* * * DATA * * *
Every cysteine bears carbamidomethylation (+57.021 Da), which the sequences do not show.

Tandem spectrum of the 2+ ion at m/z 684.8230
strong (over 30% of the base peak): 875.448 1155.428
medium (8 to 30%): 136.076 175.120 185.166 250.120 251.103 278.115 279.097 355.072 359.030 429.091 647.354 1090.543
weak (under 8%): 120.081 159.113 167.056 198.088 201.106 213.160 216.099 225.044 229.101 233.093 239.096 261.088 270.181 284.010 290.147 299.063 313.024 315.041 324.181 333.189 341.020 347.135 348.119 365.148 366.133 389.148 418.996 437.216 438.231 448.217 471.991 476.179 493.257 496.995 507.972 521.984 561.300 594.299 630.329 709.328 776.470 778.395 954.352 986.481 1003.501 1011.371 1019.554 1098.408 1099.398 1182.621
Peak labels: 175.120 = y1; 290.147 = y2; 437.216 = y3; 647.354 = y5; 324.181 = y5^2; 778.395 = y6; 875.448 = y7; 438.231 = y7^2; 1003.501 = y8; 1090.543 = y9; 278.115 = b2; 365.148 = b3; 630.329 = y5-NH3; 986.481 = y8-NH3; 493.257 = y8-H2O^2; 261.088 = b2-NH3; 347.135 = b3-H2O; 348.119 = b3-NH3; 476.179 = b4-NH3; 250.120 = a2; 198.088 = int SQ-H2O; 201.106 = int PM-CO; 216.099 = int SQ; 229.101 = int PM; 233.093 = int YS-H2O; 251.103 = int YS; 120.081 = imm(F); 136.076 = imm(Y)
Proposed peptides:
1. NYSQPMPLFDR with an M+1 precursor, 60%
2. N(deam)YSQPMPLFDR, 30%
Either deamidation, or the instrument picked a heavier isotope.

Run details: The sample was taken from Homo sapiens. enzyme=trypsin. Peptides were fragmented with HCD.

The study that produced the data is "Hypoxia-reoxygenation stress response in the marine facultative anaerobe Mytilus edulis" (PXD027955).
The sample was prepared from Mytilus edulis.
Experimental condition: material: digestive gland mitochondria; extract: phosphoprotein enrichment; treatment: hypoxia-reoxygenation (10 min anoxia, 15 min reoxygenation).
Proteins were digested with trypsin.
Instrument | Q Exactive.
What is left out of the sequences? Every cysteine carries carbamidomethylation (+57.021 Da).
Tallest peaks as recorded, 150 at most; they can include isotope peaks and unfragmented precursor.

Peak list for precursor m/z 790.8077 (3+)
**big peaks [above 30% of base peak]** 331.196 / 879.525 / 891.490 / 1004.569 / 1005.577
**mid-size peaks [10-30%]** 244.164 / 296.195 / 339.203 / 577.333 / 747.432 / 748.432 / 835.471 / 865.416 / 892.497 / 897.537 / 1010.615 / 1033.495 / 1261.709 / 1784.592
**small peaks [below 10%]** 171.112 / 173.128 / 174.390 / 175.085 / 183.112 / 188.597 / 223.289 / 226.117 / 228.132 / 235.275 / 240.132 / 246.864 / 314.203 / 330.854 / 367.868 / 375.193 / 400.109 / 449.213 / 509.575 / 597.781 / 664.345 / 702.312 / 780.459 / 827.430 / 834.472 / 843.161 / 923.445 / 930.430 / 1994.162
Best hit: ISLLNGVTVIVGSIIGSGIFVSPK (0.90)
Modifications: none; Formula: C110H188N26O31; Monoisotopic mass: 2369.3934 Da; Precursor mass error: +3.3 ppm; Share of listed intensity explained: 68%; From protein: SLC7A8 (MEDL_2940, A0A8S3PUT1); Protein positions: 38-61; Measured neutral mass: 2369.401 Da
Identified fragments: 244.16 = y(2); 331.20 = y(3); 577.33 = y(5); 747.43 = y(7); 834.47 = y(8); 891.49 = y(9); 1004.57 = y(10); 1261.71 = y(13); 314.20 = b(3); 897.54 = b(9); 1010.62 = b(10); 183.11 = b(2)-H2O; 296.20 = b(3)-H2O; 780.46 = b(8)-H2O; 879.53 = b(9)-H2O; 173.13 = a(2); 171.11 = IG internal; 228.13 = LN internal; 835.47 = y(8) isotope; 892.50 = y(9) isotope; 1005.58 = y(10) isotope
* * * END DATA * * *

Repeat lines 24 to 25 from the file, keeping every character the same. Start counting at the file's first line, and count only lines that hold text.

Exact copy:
Modifications: none; Formula: C110H188N26O31; Monoisotopic mass: 2369.3934 Da; Precursor mass error: +3.3 ppm; Share of listed intensity explained: 68%; From protein: SLC7A8 (MEDL_2940, A0A8S3PUT1); Protein positions: 38-61; Measured neutral mass: 2369.401 Da
Identified fragments: 244.16 = y(2); 331.20 = y(3); 577.33 = y(5); 747.43 = y(7); 834.47 = y(8); 891.49 = y(9); 1004.57 = y(10); 1261.71 = y(13); 314.20 = b(3); 897.54 = b(9); 1010.62 = b(10); 183.11 = b(2)-H2O; 296.20 = b(3)-H2O; 780.46 = b(8)-H2O; 879.53 = b(9)-H2O; 173.13 = a(2); 171.11 = IG internal; 228.13 = LN internal; 835.47 = y(8) isotope; 892.50 = y(9) isotope; 1005.58 = y(10) isotope